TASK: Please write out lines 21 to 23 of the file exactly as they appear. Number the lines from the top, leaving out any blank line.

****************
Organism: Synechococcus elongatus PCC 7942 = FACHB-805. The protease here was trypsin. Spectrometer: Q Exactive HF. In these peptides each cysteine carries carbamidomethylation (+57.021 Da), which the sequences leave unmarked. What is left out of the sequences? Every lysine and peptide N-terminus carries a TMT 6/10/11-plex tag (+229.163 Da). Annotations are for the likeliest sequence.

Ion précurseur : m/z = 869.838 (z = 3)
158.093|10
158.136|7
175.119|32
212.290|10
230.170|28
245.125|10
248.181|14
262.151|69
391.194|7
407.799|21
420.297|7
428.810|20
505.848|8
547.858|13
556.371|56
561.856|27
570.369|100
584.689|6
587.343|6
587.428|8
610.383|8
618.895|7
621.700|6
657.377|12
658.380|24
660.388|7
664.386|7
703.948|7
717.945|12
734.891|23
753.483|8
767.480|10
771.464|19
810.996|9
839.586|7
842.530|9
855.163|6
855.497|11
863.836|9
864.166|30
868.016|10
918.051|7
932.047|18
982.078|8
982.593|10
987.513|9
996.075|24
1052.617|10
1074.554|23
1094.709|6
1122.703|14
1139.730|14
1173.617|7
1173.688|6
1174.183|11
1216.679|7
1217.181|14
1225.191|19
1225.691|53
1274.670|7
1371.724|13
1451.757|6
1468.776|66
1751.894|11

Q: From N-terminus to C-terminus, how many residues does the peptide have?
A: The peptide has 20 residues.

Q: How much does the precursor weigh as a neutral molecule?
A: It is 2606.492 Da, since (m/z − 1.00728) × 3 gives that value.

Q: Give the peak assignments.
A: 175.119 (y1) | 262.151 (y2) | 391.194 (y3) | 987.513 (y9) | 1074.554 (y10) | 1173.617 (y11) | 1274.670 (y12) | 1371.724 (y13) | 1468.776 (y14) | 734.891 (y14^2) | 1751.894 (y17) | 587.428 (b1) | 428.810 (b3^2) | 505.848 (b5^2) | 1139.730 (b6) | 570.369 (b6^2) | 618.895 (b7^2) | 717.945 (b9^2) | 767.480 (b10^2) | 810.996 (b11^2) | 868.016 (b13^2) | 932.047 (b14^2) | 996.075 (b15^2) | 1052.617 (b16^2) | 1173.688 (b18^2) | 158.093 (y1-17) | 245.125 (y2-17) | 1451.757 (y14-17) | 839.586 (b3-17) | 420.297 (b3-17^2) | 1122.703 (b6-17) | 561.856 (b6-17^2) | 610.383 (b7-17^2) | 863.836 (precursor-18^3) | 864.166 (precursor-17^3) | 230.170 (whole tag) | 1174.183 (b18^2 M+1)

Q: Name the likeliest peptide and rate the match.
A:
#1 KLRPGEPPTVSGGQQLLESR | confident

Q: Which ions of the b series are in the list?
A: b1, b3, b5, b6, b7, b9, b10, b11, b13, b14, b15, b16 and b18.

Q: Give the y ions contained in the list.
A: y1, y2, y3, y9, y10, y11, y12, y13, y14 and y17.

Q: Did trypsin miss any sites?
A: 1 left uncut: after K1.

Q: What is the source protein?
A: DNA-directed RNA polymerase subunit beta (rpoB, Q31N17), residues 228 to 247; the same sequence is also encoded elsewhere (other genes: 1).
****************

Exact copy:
587.343|6
587.428|8
610.383|8